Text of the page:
Books to read during remote learning

Sallaria Ansong

The start of a new school year usually means an abundance of late-night studying, homework, and extracurriculars. Unsurprisingly, free time to curl up and unwind with a book is scarce. Plus, no one wants to waste time on a lackluster and overhyped story. In light of this, here is a list of great books that won’t let you down- even in the middle of remote learning.

Under fair use from Goodreads

“A Song Below Water” series by Bethany C. Morrow

This ethereal fantasy is about a girl named Tavia. Though she is already oppressed by her society, being one of the few Black people in Portland and a girl, Tavia has a huge secret: she is a siren with powers growing within her. However, once Tavia inadvertently lets out her magical voice, Portland is no longer a safe place for her. While sometimes it seemed like the story lacked focus on Tavia’s identity as a siren, the inclusion of politics gave the story some edge and complexity.

A tasteful mix of contemporary social standards and injustice with interwoven mythical elements, “A Song Below Water” is an exquisite, whimsical read that will take your mind off Zoom and transport you into a new world. 

This book is available on the Digital Library of Illinois

4.5/5 stars

Under fair use from Goodreads

“It’s Kind of a Funny Story” by Ned Vizzini and Rachel Cohn

Ned Vizzini’s “It’s Kind of a Funny Story” highlights the growing stress and pressure faced by the young generations today. Craig Vilner, an ambitious teen who is accepted into “Manhattan’s Executive Pre-Professional High School,” is overwhelmed with loads of pressure from the intense competition, and he ultimately attempts to commit suicide. In light of his mental illness, Craig admits himself to a mental hospital where he meets a variety of different people and realizes that someone always has it worse than he does. The other patients Craig meets are a bit over-exaggerated, but nonetheless, bring more perspective and representation to the story.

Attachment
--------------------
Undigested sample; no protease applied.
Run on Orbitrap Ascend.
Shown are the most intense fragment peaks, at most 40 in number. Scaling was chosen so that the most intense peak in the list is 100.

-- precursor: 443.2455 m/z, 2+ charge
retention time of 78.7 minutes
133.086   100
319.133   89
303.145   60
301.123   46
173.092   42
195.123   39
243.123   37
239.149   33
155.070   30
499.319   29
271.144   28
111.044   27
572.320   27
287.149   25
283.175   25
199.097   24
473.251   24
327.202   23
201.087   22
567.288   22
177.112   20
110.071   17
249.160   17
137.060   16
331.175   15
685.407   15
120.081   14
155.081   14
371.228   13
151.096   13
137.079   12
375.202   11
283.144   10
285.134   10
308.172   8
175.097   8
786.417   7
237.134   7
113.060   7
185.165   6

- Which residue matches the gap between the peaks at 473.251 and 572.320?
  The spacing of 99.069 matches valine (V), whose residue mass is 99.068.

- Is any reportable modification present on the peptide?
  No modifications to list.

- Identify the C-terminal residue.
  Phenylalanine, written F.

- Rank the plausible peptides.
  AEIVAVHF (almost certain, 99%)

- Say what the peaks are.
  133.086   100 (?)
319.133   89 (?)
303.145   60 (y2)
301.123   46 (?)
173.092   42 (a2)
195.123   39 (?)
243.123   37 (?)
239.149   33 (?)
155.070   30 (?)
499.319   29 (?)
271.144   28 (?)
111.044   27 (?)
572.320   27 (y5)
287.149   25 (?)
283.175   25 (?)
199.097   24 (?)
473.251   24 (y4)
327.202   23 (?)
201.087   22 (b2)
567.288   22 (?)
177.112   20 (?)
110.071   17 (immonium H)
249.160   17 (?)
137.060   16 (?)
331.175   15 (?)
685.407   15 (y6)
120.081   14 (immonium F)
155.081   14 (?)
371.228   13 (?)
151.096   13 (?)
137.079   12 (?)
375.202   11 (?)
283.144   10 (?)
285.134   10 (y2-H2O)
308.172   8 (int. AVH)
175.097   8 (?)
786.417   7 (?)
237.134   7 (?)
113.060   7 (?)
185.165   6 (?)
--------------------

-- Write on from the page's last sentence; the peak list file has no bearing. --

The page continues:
With raw and emotional bits of light humor, Vizzini delivers a touching story of a young teen’s inspirational experience. 

This book is available on Sora.

4/5 stars

Under fair use from Goodreads

“Flawed” by Cecelia Ahern

Taking place in a dystopian society that values perfection over everything, this novel draws readers into a powerful journey of a young girl against an oppressive society. Celestine North lives the perfect life – perfect family, perfect grades, perfect boyfriend – until one day, she makes a spontaneous decision that could turn her into an outcast. 

Celestine’s obstinate will and her fight against submission in society propel the plot at a perfect pace. While the beginning of the book was slow and a bit bland, Celestine’s hardships bring a hint of emotion and take readers through an extraordinary fight against injustice. 

This book is available on the Digital Library of Illinois

4.8/5 stars

Under fair use from Goodreads

“The Truth About Forever” by Sarah Dessen

Written by notable YA author Sarah Dessen, “The Truth About Forever” is an inspiring read about a girl learning to break out of her perfectionism. Macy Queen is living with survivors guilt over her father’s death, and to assuage her grief, she lives as the “perfect” daughter, spending her Friday nights with SAT flashcards and volunteering at the library while her genius boyfriend is at brain camp. But when Macy is forced to face the unexpected, like her new catering job with the immaculate Wish catering company, Macy realizes that she and her mother have stopped living their own lives since the death of her father. Dessen’s light hand at a tender, slow-burn romance between Macy and the tattooed Wes fosters Macy’s growth as a character since both understand the grief that comes with the loss of a loved one. 

“The Truth About Forever” highlights the importance of moving on and living on your own accord.